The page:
The Drive for the Cure Foundation hosted the annual Pink Tea lunch on Saturday to pay tribute to women who have battled breast cancer.
This year’s Spirit of Advocacy Award was given to Denise Bowen, a board member who passed away earlier this year.
“It basically brings attention to and appreciation for these women who have gone through this struggle and offers them some support for each other as well, and then remember those who have not survived,” said Hannah Caulfield, an oncoplastic surgeon at the Portneuf Medical Center.
Breast cancer affects one in eight women, but thanks to advances in medicine, 90 percent of women who are diagnosed will survive after five years.
However, surviving breast cancer comes with new challenges.
Caulfield is one of three oncoplastic surgeons at PMC. Oncoplastic surgery uses the latest plastic surgery techniques to minimize the lasting effects of cancer related surgeries.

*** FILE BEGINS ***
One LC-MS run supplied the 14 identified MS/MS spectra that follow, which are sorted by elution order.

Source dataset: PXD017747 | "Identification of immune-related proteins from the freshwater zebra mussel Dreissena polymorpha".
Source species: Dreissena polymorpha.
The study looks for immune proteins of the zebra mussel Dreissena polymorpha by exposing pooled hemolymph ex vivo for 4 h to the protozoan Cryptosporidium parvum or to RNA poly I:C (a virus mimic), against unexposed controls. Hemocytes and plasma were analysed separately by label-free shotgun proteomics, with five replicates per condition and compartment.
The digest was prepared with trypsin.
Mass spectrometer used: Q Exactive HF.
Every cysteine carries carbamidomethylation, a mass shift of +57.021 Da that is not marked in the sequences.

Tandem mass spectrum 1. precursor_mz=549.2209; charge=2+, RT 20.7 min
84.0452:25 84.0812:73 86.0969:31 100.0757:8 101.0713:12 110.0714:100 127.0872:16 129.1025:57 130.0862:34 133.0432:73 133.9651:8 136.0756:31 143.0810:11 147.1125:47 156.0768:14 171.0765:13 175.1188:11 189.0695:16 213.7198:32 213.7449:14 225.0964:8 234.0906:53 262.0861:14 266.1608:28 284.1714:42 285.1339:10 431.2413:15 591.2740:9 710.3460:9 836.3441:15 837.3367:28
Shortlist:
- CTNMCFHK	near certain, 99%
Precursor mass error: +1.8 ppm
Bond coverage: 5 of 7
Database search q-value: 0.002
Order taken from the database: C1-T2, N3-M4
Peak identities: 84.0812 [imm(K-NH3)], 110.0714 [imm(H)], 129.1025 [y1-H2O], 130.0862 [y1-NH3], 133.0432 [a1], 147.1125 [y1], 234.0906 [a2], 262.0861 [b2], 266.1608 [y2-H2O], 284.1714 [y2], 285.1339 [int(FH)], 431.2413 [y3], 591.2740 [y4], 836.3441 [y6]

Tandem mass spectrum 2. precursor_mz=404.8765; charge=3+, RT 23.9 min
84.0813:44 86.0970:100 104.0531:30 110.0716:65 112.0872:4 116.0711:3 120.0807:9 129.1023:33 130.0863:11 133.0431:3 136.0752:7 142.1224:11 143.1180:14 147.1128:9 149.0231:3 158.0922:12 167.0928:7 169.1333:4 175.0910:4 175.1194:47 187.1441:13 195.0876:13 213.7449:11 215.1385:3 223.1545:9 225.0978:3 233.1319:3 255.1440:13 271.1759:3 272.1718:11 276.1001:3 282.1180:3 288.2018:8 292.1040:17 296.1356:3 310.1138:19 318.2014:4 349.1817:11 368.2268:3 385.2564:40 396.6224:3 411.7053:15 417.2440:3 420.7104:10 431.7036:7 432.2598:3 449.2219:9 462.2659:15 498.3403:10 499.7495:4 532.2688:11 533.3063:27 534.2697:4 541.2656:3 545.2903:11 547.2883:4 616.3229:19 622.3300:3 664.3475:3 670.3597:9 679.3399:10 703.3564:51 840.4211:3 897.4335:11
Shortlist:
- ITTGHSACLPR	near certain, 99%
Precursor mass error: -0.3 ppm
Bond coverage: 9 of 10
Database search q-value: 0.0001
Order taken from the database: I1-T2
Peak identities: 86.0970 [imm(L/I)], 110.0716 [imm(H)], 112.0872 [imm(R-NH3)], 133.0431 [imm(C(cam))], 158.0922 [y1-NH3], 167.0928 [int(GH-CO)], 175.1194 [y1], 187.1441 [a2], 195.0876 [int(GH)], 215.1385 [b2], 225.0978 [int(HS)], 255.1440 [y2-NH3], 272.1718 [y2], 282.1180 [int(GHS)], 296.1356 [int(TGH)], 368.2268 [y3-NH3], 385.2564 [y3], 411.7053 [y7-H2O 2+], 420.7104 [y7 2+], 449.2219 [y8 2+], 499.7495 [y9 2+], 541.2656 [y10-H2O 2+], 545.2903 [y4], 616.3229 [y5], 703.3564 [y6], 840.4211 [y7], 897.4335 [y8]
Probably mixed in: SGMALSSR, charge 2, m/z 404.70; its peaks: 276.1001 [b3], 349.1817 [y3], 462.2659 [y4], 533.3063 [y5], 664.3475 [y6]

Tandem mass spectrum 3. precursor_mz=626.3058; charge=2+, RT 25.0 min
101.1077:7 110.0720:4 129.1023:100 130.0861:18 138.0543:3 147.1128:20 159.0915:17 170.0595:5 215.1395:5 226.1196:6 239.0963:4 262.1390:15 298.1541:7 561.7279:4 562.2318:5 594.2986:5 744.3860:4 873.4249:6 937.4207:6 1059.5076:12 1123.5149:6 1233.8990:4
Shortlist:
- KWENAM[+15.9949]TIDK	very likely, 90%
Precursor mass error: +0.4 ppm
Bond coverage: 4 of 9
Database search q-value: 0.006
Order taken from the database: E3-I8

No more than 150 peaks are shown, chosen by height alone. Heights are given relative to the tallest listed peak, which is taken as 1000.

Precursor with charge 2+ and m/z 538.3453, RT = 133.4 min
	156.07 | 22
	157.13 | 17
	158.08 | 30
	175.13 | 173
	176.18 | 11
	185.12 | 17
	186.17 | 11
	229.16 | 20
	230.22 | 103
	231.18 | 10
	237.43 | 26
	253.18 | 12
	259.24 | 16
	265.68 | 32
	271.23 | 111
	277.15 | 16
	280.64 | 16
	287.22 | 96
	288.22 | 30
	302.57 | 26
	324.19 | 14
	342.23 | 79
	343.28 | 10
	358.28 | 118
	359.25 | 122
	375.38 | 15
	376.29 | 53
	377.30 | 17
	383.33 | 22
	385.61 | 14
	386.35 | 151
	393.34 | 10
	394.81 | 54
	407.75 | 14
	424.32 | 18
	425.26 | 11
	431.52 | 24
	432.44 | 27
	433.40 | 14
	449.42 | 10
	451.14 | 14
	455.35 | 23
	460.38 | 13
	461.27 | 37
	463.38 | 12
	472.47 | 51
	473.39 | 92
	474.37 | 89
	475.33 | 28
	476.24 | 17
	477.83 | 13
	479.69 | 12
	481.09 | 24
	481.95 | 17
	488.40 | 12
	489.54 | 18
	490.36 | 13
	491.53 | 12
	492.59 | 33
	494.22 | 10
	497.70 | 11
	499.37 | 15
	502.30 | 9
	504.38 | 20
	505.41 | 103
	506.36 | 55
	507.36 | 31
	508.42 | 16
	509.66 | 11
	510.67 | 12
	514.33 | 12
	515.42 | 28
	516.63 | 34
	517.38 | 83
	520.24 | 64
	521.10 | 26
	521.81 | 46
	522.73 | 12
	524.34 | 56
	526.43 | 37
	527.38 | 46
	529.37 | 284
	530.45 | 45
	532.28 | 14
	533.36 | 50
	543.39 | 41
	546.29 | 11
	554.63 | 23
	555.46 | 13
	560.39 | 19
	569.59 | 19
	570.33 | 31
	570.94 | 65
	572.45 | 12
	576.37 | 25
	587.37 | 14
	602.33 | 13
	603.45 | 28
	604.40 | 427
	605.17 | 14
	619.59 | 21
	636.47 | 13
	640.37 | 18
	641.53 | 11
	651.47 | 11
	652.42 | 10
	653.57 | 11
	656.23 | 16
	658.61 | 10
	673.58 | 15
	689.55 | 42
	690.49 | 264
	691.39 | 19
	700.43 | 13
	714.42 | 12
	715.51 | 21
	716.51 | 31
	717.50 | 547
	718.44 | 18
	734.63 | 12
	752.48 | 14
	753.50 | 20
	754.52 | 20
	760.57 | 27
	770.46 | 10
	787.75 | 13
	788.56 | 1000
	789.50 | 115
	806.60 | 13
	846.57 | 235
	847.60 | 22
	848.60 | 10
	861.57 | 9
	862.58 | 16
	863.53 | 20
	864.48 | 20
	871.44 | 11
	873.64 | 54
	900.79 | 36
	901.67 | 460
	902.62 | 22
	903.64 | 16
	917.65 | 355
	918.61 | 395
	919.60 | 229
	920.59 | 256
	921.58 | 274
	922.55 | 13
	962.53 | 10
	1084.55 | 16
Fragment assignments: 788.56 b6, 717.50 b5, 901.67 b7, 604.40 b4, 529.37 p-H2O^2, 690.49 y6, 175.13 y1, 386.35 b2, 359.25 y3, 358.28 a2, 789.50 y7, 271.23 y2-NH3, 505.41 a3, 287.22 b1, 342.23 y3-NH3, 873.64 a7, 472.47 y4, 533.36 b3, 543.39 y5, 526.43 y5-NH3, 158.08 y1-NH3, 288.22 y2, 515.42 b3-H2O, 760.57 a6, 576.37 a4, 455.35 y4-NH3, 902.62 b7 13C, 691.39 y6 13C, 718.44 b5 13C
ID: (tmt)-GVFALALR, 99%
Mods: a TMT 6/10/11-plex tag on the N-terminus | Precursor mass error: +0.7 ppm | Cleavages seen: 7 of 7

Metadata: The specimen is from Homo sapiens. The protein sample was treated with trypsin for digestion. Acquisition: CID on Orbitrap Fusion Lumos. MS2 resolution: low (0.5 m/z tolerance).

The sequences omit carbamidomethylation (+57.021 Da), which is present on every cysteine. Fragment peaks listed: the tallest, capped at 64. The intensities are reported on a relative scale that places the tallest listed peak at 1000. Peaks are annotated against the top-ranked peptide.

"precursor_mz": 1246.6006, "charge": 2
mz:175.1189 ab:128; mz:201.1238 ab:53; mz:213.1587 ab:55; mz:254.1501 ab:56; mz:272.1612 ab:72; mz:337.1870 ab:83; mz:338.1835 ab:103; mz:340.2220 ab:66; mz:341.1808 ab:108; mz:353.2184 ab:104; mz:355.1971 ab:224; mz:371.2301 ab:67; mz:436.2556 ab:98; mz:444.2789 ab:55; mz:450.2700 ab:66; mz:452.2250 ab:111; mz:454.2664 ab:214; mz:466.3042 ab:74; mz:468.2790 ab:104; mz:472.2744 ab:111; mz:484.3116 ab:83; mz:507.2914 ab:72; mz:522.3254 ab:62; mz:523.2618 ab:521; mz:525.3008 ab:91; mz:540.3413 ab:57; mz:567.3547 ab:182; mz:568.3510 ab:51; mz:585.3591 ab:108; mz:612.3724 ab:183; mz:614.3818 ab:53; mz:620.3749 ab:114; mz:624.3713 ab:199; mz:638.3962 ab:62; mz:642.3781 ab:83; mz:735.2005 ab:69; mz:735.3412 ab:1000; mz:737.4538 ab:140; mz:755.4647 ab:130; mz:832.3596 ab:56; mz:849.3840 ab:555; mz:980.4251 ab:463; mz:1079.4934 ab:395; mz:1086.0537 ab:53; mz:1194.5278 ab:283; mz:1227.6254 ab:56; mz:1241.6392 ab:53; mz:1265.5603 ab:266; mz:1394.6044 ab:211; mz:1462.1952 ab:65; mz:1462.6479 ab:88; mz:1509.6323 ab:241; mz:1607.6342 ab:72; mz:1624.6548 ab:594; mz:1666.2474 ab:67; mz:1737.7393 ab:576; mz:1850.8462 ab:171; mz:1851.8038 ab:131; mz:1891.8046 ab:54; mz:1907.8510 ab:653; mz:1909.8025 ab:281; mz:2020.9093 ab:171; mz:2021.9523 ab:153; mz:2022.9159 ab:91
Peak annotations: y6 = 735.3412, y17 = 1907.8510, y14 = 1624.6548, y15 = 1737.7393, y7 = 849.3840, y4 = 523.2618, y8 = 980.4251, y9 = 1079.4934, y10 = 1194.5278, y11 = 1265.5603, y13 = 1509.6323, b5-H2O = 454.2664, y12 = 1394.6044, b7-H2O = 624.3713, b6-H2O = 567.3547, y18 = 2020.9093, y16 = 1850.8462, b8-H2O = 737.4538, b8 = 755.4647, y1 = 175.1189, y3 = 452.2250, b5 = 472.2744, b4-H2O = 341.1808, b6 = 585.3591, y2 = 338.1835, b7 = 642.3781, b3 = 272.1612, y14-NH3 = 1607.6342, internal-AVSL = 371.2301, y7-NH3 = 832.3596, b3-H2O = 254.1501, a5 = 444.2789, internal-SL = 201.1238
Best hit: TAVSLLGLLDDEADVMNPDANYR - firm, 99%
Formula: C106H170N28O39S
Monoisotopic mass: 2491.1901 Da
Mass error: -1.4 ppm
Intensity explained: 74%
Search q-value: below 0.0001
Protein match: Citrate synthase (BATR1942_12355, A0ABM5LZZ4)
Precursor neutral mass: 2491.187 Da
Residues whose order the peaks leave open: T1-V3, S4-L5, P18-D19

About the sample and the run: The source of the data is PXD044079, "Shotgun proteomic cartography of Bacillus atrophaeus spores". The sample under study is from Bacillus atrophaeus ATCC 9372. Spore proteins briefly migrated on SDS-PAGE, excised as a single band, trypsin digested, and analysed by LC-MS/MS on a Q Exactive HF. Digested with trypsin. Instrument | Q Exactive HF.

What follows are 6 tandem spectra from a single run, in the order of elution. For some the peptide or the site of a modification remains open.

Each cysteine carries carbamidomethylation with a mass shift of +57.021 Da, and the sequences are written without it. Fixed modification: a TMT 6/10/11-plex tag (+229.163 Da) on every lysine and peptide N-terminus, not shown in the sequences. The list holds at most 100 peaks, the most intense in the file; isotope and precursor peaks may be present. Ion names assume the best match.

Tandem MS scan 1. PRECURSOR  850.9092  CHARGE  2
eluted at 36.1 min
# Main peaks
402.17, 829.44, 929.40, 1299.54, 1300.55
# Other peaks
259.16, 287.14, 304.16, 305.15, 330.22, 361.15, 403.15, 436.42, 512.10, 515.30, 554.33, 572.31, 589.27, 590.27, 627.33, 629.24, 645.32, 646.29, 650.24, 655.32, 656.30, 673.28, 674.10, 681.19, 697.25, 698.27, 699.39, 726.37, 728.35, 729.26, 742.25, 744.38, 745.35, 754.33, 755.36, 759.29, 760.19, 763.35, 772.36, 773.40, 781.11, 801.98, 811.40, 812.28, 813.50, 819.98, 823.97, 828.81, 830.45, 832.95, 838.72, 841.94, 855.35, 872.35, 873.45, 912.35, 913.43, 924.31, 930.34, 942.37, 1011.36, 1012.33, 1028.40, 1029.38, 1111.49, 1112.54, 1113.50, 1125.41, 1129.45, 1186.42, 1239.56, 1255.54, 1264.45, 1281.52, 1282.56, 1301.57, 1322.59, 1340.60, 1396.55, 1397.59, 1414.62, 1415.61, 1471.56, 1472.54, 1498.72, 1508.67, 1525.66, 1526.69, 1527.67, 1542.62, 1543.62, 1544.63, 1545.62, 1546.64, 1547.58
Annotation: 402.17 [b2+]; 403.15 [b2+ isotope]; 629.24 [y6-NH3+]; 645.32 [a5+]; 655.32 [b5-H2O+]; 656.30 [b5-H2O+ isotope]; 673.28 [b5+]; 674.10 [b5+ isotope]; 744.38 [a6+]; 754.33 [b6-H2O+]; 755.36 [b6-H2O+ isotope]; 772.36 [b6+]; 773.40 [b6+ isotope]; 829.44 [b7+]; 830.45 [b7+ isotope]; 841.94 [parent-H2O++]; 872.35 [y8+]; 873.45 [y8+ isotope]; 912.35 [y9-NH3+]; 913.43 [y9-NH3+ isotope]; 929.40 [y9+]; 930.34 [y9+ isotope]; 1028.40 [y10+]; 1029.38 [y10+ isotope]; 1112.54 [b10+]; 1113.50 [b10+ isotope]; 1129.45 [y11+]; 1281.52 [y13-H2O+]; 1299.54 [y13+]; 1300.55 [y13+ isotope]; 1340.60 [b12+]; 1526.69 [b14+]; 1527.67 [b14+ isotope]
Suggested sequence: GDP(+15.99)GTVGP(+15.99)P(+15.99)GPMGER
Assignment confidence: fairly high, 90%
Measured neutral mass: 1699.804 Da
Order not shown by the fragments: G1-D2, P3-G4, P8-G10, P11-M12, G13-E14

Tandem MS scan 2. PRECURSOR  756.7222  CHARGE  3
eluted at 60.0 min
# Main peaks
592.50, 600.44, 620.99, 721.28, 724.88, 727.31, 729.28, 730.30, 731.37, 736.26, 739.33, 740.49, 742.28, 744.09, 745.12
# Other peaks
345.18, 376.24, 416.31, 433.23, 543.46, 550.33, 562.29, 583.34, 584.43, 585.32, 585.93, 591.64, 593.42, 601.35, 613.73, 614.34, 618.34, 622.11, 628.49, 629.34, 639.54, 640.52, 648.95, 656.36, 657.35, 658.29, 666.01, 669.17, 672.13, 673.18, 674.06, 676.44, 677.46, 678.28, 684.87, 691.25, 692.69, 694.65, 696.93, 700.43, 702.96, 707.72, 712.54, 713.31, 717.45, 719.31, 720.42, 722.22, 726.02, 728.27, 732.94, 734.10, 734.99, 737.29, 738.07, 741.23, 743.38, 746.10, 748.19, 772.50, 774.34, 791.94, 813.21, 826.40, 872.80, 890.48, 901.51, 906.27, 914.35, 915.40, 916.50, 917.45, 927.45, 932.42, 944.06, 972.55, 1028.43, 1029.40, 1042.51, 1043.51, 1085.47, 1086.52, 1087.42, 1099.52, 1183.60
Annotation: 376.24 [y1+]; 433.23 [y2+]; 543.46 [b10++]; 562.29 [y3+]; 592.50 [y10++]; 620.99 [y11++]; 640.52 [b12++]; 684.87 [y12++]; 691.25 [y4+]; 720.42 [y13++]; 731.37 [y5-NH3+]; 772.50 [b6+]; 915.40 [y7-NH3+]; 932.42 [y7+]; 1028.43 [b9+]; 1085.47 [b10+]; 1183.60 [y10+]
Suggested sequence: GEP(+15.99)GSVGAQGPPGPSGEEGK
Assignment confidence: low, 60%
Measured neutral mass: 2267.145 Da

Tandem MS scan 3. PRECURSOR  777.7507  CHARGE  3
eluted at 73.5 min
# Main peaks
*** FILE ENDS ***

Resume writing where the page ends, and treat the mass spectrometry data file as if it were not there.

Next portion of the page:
“The idea is to minimize cosmetic changes to the breast, so minimize scarring, and if possible, improve the appearance of the breast even with breast reductions, breast lifts, things like that. That way, we can combine the cancer operation and breast reconstructions after mastectomies,” Caulfield said.
She said this type of surgery can be very important for women’s post-surgery mental health, because breasts are often associated with women’s femininity.
“The idea is that we’re minimizing the scars that they then have to live the rest of their lives with, so that every time they look in the mirror, they’re not having constant reminders that they had to go through this, and they can go through the rest of their lives feeling like a whole woman,” Caulfield said.
The money raised at the Pink Tea luncheon will be used to provide mammograms and breast cancer screenings to Idahoans.
Idaho typically ranks as one of the last states in the nation for breast cancer screenings.